Many believe the only "crazy people need therapy" and end up waiting before they seek help, which only exacerbates the problem.
In reality, people go to therapy for various reasons like coping with disorders, relationships, stress, grief, to figure out who they are or just to learn to live life to the fullest.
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Most therapists are encouraging and emphatic, and some therapy models emphasize this warm support more than others. But not all therapy works this way, therapists also have to challenge and educate clients.
There are many other areas of expertise that require less effort and are more financially rewarding than therapy. Therapists who thrive in this work deeply respect humanity and aren’t driven by money.
Some think all therapists do is rehash common sense. But, common sense is wisdom that applies to everyone, while therapy gives insights unique to you.
Therapy gives you a place to focus only on yourself with the support of a trained expert who works to understand and guide you towards your goals.
Social support is important for everyone, especially when you’re super stressed. But therapy gives you access to highly trained professionals who’ve spent years learning and practicing to identify and treat issues of the mind and, unlike friends, will focus solely on you and, without judgment, keep your secrets.
Therapy prices range from free in some community clinics to almost-lawyer hourly rates in the nation’s top private practices. Also, some psychotherapists offer their clients a sliding fee based on their income.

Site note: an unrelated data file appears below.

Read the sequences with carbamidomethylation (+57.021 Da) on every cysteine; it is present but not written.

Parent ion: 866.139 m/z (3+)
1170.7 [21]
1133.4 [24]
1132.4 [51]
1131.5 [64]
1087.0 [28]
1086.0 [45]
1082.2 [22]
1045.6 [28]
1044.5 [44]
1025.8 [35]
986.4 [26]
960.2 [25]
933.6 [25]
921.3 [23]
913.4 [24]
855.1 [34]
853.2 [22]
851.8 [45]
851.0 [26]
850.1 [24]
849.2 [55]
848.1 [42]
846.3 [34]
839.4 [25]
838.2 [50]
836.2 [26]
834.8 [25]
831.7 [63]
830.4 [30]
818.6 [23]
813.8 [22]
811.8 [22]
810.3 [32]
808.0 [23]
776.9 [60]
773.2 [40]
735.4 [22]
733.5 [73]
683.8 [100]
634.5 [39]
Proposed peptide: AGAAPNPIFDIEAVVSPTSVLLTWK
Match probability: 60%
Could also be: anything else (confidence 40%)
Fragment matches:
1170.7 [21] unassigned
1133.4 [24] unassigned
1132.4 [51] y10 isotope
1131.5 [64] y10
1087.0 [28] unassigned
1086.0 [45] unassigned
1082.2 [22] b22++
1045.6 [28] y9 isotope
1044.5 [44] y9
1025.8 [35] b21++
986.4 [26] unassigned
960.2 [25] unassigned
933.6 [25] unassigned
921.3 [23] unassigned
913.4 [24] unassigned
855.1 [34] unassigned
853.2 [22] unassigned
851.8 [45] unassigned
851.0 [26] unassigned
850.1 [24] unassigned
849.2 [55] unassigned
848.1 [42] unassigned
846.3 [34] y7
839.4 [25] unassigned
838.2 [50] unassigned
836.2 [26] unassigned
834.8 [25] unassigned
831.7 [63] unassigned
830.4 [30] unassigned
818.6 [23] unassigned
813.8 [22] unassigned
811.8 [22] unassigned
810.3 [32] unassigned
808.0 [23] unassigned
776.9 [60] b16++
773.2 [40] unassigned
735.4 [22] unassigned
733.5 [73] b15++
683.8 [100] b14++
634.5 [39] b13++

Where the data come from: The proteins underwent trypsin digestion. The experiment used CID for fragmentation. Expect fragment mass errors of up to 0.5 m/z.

People also should take into consideration what they stand to gain on their investment. Most people could save or earn more if they had their behavioral and emotional issues identified and addressed.
The personal experience of therapists with an issue is one way to understand it but not the only one. Training, clinical experience and the personal experience of the same emotions or conflicts in a different context can help them have that understanding.
Most therapists have the education, training and experience to understand and treat the problems clients bring to them, and if they don’t they refer them elsewhere.
Everyone needs help with some things and most people are not capable to deal with complex subjects on their own.
Seeking help for your problems means you’re taking action. Asking for help often requires more strength than passively staying stuck.
Whatever the initial reason for becoming a therapist, the ultimate goal is helping clients. If a therapist isn’t able to make their client’s healing their top priority, they probably won’t enjoy or succeed at being a therapist.
Most people who see therapists are not dangerous, violent or even eccentric. Studies indicate that mentally ill people are actually more likely to be victims of violence.
Some methods of psychotherapy and complex issues may take some time, but many interventions are shorter. Also, many choose to stay in therapy after the issue that brought them has been addressed to better understand themselves and their thoughts.